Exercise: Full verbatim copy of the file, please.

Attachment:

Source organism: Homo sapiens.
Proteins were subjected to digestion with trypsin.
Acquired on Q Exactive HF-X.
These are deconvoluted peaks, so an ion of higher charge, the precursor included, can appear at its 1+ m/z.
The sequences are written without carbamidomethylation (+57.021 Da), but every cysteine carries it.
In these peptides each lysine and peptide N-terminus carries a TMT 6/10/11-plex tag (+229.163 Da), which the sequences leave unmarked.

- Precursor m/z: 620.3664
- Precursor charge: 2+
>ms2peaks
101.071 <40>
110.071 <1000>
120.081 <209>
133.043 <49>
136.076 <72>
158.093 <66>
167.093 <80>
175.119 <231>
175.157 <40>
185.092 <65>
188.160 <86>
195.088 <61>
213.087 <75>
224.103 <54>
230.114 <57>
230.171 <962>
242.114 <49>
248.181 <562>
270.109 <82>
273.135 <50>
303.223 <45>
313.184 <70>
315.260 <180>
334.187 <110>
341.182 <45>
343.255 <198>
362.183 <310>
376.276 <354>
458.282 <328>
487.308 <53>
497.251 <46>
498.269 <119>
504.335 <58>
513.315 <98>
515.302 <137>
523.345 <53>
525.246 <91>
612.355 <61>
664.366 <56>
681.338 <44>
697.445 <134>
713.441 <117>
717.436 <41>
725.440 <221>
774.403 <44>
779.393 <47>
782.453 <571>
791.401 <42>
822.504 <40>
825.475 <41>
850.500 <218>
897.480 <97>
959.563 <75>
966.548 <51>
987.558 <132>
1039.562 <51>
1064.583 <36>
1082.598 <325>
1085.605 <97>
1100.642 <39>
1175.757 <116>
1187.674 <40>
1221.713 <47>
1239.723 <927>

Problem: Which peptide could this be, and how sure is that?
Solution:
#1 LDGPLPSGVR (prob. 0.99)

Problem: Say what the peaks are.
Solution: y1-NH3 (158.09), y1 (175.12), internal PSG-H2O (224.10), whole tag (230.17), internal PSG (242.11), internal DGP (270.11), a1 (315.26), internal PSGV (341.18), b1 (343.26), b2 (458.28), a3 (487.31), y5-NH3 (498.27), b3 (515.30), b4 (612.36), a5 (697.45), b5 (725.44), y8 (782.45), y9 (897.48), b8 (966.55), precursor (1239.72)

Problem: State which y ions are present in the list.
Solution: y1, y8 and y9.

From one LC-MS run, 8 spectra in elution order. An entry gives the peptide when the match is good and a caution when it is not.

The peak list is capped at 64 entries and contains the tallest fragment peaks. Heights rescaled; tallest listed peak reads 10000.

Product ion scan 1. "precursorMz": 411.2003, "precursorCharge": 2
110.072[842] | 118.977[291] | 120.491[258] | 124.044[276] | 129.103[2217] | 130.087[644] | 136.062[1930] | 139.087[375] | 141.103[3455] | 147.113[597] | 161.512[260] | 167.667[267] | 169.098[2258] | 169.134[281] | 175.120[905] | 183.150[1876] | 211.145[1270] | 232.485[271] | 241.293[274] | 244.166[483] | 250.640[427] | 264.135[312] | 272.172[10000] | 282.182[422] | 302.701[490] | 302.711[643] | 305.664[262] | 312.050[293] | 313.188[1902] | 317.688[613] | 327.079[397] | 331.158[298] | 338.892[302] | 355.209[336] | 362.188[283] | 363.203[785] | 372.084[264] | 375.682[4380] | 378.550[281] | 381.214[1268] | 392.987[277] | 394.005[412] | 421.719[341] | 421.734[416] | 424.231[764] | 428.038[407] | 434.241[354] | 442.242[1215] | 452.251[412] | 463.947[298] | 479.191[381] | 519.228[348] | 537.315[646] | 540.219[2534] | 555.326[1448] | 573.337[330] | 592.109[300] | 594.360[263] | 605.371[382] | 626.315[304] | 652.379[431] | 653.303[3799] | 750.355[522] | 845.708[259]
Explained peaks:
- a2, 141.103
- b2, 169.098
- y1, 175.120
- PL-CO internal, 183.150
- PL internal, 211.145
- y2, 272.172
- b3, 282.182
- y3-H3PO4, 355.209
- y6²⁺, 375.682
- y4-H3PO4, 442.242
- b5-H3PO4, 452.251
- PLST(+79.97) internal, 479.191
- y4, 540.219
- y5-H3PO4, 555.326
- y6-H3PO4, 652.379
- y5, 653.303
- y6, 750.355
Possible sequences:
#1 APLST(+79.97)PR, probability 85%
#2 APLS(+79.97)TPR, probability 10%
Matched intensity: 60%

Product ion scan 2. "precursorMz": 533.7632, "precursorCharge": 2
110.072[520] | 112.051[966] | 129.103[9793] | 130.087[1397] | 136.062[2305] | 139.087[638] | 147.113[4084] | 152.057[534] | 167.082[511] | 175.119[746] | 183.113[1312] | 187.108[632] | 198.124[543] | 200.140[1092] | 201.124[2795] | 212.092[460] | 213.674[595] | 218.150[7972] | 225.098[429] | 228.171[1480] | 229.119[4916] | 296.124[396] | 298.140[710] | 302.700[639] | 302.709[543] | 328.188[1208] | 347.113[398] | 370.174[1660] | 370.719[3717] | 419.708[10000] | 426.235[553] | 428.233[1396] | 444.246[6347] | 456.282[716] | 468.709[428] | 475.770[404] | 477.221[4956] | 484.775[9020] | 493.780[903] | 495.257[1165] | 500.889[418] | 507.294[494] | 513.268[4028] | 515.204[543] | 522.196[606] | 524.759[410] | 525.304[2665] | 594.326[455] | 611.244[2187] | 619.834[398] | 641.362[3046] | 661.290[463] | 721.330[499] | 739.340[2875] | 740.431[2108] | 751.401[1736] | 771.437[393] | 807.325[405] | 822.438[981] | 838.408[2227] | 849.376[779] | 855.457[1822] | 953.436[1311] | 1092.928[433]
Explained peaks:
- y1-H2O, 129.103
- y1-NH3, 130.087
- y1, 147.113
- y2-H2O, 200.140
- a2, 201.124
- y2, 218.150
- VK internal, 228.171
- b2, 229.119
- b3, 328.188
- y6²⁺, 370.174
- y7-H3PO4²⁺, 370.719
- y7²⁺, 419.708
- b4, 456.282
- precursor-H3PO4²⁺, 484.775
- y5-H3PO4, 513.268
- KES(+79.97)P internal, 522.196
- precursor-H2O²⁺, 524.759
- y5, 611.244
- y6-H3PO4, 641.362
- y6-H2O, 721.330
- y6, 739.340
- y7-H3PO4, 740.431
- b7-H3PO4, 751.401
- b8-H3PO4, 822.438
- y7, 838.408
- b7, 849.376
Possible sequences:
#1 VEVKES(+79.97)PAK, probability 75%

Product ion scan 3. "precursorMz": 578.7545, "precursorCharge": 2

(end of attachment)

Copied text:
Source organism: Homo sapiens.
Proteins were subjected to digestion with trypsin.
Acquired on Q Exactive HF-X.
These are deconvoluted peaks, so an ion of higher charge, the precursor included, can appear at its 1+ m/z.
The sequences are written without carbamidomethylation (+57.021 Da), but every cysteine carries it.
In these peptides each lysine and peptide N-terminus carries a TMT 6/10/11-plex tag (+229.163 Da), which the sequences leave unmarked.

- Precursor m/z: 620.3664
- Precursor charge: 2+
>ms2peaks
101.071 <40>
110.071 <1000>
120.081 <209>
133.043 <49>
136.076 <72>
158.093 <66>
167.093 <80>
175.119 <231>
175.157 <40>
185.092 <65>
188.160 <86>
195.088 <61>
213.087 <75>
224.103 <54>
230.114 <57>
230.171 <962>
242.114 <49>
248.181 <562>
270.109 <82>
273.135 <50>
303.223 <45>
313.184 <70>
315.260 <180>
334.187 <110>
341.182 <45>
343.255 <198>
362.183 <310>
376.276 <354>
458.282 <328>
487.308 <53>
497.251 <46>
498.269 <119>
504.335 <58>
513.315 <98>
515.302 <137>
523.345 <53>
525.246 <91>
612.355 <61>
664.366 <56>
681.338 <44>
697.445 <134>
713.441 <117>
717.436 <41>
725.440 <221>
774.403 <44>
779.393 <47>
782.453 <571>
791.401 <42>
822.504 <40>
825.475 <41>
850.500 <218>
897.480 <97>
959.563 <75>
966.548 <51>
987.558 <132>
1039.562 <51>
1064.583 <36>
1082.598 <325>
1085.605 <97>
1100.642 <39>
1175.757 <116>
1187.674 <40>
1221.713 <47>
1239.723 <927>

Problem: Which peptide could this be, and how sure is that?
Solution:
#1 LDGPLPSGVR (prob. 0.99)

Problem: Say what the peaks are.
Solution: y1-NH3 (158.09), y1 (175.12), internal PSG-H2O (224.10), whole tag (230.17), internal PSG (242.11), internal DGP (270.11), a1 (315.26), internal PSGV (341.18), b1 (343.26), b2 (458.28), a3 (487.31), y5-NH3 (498.27), b3 (515.30), b4 (612.36), a5 (697.45), b5 (725.44), y8 (782.45), y9 (897.48), b8 (966.55), precursor (1239.72)

Problem: State which y ions are present in the list.
Solution: y1, y8 and y9.

From one LC-MS run, 8 spectra in elution order. An entry gives the peptide when the match is good and a caution when it is not.

The peak list is capped at 64 entries and contains the tallest fragment peaks. Heights rescaled; tallest listed peak reads 10000.

Product ion scan 1. "precursorMz": 411.2003, "precursorCharge": 2
110.072[842] | 118.977[291] | 120.491[258] | 124.044[276] | 129.103[2217] | 130.087[644] | 136.062[1930] | 139.087[375] | 141.103[3455] | 147.113[597] | 161.512[260] | 167.667[267] | 169.098[2258] | 169.134[281] | 175.120[905] | 183.150[1876] | 211.145[1270] | 232.485[271] | 241.293[274] | 244.166[483] | 250.640[427] | 264.135[312] | 272.172[10000] | 282.182[422] | 302.701[490] | 302.711[643] | 305.664[262] | 312.050[293] | 313.188[1902] | 317.688[613] | 327.079[397] | 331.158[298] | 338.892[302] | 355.209[336] | 362.188[283] | 363.203[785] | 372.084[264] | 375.682[4380] | 378.550[281] | 381.214[1268] | 392.987[277] | 394.005[412] | 421.719[341] | 421.734[416] | 424.231[764] | 428.038[407] | 434.241[354] | 442.242[1215] | 452.251[412] | 463.947[298] | 479.191[381] | 519.228[348] | 537.315[646] | 540.219[2534] | 555.326[1448] | 573.337[330] | 592.109[300] | 594.360[263] | 605.371[382] | 626.315[304] | 652.379[431] | 653.303[3799] | 750.355[522] | 845.708[259]
Explained peaks:
- a2, 141.103
- b2, 169.098
- y1, 175.120
- PL-CO internal, 183.150
- PL internal, 211.145
- y2, 272.172
- b3, 282.182
- y3-H3PO4, 355.209
- y6²⁺, 375.682
- y4-H3PO4, 442.242
- b5-H3PO4, 452.251
- PLST(+79.97) internal, 479.191
- y4, 540.219
- y5-H3PO4, 555.326
- y6-H3PO4, 652.379
- y5, 653.303
- y6, 750.355
Possible sequences:
#1 APLST(+79.97)PR, probability 85%
#2 APLS(+79.97)TPR, probability 10%
Matched intensity: 60%

Product ion scan 2. "precursorMz": 533.7632, "precursorCharge": 2
110.072[520] | 112.051[966] | 129.103[9793] | 130.087[1397] | 136.062[2305] | 139.087[638] | 147.113[4084] | 152.057[534] | 167.082[511] | 175.119[746] | 183.113[1312] | 187.108[632] | 198.124[543] | 200.140[1092] | 201.124[2795] | 212.092[460] | 213.674[595] | 218.150[7972] | 225.098[429] | 228.171[1480] | 229.119[4916] | 296.124[396] | 298.140[710] | 302.700[639] | 302.709[543] | 328.188[1208] | 347.113[398] | 370.174[1660] | 370.719[3717] | 419.708[10000] | 426.235[553] | 428.233[1396] | 444.246[6347] | 456.282[716] | 468.709[428] | 475.770[404] | 477.221[4956] | 484.775[9020] | 493.780[903] | 495.257[1165] | 500.889[418] | 507.294[494] | 513.268[4028] | 515.204[543] | 522.196[606] | 524.759[410] | 525.304[2665] | 594.326[455] | 611.244[2187] | 619.834[398] | 641.362[3046] | 661.290[463] | 721.330[499] | 739.340[2875] | 740.431[2108] | 751.401[1736] | 771.437[393] | 807.325[405] | 822.438[981] | 838.408[2227] | 849.376[779] | 855.457[1822] | 953.436[1311] | 1092.928[433]
Explained peaks:
- y1-H2O, 129.103
- y1-NH3, 130.087
- y1, 147.113
- y2-H2O, 200.140
- a2, 201.124
- y2, 218.150
- VK internal, 228.171
- b2, 229.119
- b3, 328.188
- y6²⁺, 370.174
- y7-H3PO4²⁺, 370.719
- y7²⁺, 419.708
- b4, 456.282
- precursor-H3PO4²⁺, 484.775
- y5-H3PO4, 513.268
- KES(+79.97)P internal, 522.196
- precursor-H2O²⁺, 524.759
- y5, 611.244
- y6-H3PO4, 641.362
- y6-H2O, 721.330
- y6, 739.340
- y7-H3PO4, 740.431
- b7-H3PO4, 751.401
- b8-H3PO4, 822.438
- y7, 838.408
- b7, 849.376
Possible sequences:
#1 VEVKES(+79.97)PAK, probability 75%

Product ion scan 3. "precursorMz": 578.7545, "precursorCharge": 2